Over the summer I saw a post somewhere on social media about the mental health charity Mind encouraging people to organise a Crafternoon to raise money for the cause and I thought, why not? So I ordered a fundraising pack!
I had a chat with Ruth and Jenny, the lovely owners of Ammonite Yarns in Pontyclun, and they agreed to host a Crafternoon on their premises on 22 September from 2 till 5. Our big plan was to have some general knitting and crochet as well as kid-friendly weaving and braiding going on in the shop itself while we would take it in turns to run mini-workshops in the back room every half hour. There was going to be double-sided knitting, spinning, broomstick lace crochet, Dorset buttons, weaving on a peg loom, as well as wet felting and needle felting (courtesy of resident expert Eva).
There was a lot of prep involved in the run up to the event, with lots of knitting and crochet samples to make up in all sorts of sizes (I had to make some extra thick T-shirt yarn to showcase my 20 mm needles and hook). I also had to come up with a more convenient implement than an actual broomstick for the broomstick lace workshop (it turns out that a 15 mm crochet hook stuck in a sturdy ball of yarn so that it stays upright on the table is a very good solution; a marker pen will also do the trick).
The big day
On the morning of the big day, I was teaching a beginners workshop (how to go from zero crochet experience to making granny squares), then after a brief lunch break, people started to arrive for our Crafternoon.
By that point, things had already started going a bit pear-shaped: Ruth’s childcare plans had fallen through so she had to go and pick up her son from somewhere and take him somewhere else (so we had to swap a couple of workshops in the schedule); Jenny’s daughter was doing some IT maintenance on the shop’s computer in the back room and the machine was still churning data at 2 o’clock. Finally, at about 2:10 we got people in the back room to get started on the broomstick lace workshop.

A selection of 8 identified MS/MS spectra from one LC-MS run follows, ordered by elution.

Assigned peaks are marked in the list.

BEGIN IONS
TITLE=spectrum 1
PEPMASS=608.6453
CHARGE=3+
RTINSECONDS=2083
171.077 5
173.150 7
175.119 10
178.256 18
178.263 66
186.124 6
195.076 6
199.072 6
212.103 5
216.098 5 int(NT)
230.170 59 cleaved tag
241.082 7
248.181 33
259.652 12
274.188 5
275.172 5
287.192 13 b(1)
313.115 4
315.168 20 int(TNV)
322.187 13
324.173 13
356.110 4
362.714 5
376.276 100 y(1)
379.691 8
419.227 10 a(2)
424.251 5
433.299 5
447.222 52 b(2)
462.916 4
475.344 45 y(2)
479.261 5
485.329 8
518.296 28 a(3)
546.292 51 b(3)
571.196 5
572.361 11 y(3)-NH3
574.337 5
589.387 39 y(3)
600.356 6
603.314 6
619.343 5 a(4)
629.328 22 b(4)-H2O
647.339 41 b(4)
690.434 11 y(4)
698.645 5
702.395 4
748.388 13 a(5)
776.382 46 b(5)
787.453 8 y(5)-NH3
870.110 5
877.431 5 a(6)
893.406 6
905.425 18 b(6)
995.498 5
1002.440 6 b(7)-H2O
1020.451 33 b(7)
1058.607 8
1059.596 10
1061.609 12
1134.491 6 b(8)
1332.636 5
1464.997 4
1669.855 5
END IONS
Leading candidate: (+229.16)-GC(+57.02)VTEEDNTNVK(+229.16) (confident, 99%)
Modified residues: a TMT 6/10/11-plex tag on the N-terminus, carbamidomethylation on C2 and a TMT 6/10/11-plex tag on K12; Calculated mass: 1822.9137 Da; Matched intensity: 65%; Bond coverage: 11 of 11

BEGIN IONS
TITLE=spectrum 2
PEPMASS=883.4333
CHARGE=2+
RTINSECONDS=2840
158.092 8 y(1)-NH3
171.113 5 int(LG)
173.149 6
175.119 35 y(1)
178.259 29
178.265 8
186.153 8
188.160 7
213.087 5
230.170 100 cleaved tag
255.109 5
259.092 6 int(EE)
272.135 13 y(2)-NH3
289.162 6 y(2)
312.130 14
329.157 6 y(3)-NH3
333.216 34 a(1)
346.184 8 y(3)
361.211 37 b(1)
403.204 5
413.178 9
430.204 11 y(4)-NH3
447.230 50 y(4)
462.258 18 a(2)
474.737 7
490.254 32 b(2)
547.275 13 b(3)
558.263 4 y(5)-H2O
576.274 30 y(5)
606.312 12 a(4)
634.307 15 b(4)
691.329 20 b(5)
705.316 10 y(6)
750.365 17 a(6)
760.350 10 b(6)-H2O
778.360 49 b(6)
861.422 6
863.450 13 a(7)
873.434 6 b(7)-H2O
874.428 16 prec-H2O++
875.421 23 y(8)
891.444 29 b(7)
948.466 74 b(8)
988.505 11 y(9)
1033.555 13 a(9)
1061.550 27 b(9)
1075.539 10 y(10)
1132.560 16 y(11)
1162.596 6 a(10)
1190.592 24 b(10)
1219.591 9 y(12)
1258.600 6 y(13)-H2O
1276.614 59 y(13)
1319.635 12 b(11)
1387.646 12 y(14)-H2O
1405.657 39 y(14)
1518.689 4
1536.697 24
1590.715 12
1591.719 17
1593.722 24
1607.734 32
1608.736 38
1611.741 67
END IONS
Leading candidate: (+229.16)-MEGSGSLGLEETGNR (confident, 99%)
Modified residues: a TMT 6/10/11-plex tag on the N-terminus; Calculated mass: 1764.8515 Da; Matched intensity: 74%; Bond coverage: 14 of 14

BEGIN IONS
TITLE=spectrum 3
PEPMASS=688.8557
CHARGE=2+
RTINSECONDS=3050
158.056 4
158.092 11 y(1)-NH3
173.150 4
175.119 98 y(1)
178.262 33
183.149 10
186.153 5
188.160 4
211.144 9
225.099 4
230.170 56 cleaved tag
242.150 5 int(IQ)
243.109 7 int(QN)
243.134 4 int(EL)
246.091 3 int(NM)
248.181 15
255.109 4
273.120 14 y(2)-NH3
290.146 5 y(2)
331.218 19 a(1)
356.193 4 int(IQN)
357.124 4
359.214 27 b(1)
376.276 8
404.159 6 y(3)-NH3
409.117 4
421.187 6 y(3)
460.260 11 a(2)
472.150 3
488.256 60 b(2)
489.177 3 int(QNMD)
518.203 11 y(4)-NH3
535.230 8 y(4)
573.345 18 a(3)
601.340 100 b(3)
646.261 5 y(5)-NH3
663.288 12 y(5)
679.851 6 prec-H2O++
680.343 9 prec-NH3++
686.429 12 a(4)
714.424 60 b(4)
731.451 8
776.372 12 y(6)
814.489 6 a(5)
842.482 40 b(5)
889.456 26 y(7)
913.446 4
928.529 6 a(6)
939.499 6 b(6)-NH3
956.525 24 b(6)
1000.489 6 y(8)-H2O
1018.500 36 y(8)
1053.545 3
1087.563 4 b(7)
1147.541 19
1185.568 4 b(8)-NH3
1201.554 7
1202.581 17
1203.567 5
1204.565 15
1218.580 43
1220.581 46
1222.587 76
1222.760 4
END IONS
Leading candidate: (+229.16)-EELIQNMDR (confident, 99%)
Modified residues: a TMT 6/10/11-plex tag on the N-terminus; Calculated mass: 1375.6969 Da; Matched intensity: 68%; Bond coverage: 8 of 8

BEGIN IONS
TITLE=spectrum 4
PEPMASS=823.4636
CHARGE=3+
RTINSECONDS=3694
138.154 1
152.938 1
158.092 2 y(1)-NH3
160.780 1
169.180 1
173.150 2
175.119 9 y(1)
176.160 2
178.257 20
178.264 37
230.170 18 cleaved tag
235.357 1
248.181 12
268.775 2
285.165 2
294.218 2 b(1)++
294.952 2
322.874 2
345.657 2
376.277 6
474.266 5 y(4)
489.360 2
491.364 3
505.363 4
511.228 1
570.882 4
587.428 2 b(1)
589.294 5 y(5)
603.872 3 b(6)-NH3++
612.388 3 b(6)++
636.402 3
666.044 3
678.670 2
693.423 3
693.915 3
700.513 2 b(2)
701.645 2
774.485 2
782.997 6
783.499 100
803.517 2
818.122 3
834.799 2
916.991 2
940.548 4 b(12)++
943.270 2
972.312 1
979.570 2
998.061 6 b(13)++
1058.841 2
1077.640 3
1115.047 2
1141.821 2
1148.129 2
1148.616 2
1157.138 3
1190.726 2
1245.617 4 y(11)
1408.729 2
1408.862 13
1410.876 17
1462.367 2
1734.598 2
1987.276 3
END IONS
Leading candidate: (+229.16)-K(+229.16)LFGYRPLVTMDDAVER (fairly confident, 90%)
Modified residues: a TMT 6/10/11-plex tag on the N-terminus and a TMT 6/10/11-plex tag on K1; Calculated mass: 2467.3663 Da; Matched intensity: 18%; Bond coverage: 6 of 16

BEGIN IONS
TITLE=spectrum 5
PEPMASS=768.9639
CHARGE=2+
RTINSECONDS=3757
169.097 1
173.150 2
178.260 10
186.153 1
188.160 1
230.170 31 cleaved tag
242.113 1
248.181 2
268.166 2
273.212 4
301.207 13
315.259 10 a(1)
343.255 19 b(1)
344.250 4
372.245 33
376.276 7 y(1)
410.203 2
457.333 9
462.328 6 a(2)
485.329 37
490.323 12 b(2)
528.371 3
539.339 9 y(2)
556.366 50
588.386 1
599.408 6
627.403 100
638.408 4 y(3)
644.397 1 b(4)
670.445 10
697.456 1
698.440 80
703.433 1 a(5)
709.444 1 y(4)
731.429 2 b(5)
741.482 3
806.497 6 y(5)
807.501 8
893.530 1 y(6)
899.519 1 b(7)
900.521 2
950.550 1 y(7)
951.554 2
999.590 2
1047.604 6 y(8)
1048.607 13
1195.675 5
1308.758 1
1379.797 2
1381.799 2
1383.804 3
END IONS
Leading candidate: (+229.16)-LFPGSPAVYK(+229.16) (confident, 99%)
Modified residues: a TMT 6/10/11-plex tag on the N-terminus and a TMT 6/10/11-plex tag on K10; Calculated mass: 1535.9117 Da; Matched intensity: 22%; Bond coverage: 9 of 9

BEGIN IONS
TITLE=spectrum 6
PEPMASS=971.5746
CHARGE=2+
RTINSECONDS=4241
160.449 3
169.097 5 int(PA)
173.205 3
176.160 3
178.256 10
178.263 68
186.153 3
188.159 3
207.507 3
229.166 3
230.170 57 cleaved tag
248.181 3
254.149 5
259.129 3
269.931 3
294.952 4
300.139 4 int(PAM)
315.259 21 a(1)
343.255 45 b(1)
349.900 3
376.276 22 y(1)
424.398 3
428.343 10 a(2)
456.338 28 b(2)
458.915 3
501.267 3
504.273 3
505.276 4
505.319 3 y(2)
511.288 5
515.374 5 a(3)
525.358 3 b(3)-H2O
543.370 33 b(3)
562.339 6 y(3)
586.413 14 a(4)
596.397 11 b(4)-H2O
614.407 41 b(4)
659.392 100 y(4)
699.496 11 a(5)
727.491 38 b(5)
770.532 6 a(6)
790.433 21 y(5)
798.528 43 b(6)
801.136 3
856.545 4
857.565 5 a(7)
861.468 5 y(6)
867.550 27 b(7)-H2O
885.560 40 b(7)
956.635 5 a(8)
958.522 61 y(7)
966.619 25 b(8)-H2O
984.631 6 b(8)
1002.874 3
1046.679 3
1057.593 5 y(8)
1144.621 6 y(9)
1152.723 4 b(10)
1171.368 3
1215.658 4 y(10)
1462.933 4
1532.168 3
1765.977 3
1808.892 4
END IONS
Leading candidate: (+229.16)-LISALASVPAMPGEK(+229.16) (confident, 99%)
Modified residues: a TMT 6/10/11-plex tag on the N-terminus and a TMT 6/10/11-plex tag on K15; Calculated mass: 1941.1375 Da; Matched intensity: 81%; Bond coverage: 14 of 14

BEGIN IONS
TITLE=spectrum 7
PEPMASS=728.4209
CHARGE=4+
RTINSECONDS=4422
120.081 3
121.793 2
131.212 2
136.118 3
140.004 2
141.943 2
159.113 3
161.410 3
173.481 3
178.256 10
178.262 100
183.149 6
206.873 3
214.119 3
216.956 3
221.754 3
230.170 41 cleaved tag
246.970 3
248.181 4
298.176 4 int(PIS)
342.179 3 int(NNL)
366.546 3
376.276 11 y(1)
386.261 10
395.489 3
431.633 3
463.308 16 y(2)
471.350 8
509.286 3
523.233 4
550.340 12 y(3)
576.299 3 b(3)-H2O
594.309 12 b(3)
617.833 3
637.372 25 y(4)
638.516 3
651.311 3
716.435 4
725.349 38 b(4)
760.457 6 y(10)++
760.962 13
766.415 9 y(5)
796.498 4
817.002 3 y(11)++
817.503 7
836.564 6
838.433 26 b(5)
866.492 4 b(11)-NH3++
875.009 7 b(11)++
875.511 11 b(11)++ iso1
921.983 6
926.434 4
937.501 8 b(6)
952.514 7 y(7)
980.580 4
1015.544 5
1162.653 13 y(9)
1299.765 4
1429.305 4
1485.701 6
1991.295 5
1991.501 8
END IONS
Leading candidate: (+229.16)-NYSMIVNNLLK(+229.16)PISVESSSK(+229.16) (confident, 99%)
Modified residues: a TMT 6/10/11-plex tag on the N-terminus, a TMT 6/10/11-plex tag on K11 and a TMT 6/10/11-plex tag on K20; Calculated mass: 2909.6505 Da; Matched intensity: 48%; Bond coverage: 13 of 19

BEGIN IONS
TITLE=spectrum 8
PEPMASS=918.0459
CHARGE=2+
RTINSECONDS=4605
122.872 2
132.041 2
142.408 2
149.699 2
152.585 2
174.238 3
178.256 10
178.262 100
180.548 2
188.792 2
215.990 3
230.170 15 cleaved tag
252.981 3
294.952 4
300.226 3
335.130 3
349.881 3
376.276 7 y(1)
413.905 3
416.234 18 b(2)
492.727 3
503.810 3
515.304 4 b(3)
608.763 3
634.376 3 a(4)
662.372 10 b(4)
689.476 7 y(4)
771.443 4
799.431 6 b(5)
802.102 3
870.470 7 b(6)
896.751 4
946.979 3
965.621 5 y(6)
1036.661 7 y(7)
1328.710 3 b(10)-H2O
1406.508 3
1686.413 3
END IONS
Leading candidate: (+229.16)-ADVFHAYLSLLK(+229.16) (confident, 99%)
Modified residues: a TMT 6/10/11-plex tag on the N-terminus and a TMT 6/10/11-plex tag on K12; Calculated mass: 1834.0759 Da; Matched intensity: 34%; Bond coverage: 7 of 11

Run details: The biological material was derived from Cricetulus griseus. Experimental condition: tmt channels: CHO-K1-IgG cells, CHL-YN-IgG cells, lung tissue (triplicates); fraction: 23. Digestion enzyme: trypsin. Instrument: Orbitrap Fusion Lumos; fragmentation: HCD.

Initially, there were only about six people and I felt confident that I could teach them how to do broomstick lace, even though a couple of them had no crochet experience to speak of. But then more people turned up, including a young girl and her mother, and they had never crocheted, so that was a bit more of a challenge: I love teaching complete novices how to crochet, but the circumstances were not quite right – unlike my classes for beginners, it was a crowded, busy, noisy environment, with other people waiting for me to show them the next step, which stressed me out big time!
I must say a big THANK YOU to all the attendees of that workshop for their patience with me as I got a bit flustered. Extra special thanks go to the more experienced crocheters who helped the newbies when I was busy with somebody else – you are the unsung heroes of the day. My workshop was supposed to run from 2 o’clock until 2:30 and there was supposed to be a different one at 2:30, but we only started at 2:10 and we didn’t leave the room until way past 3 o’clock. However, nobody complained and the whole atmosphere remained very happy and jolly all afternoon.
The rest of the Crafternoon is a bit of a blur if I’m honest. Some people stayed in the back room almost all afternoon, as they fancied all the workshops (the schedule was all over the place by that point, so the number of workshops was reduced). Ruth did a wet felting demo in the kitchen and Eva taught needle felting in the back room; Jenny then ran a very well attended (standing room only!) workshop on Dorset buttons. In the end, the peg loom only made a brief appearance in the shop, while the knitting workshop didn’t happen at all.
We had also organised a fastest knitter/crocheter competition: how many stitches could everyone make in just one minute? Ruth, Jenny and I timed ourselves knitting and crocheting for a minute but did not officially enter the competition. Ammonite Yarns regular Gwyneth ended up being the winner in both categories, with 48 knitted stitches and 27 double crochet stitches in a minute – pretty impressive!
Obviously, there was cake galore and I ate a bit too much. We were all having such a lovely time that 5 o’clock came and went. After a quick packing operation, I was home in time to watch Strictly! (And then I spent 12 hours in bed, that’s a good indicator or how exhausted I was!)
But the important number is not how long it took me to recover, it’s how much money did we raise? We raised £108.41, which is a great result given that we were recommending each person’s donation to be about £5 and at one point Jenny’s husband counted 19 attendees. We had received a couple of donations before the event from people who wished to support it but could not attend and I am still receiving extra donations, so I will be sending at least £120 to Mind next week.
Will we run a similar event again? We haven’t decided yet, but I think in many ways this Crafternoon was a good practice run for potentially bigger events, as we have learnt a couple of lessons about the number of people that could fit in the building and the scheduling of the workshops.
Thanks again to everyone who helped with and attended this Crafternoon. If you’d like to organise your own, check out the Mind Crafternoon webpage.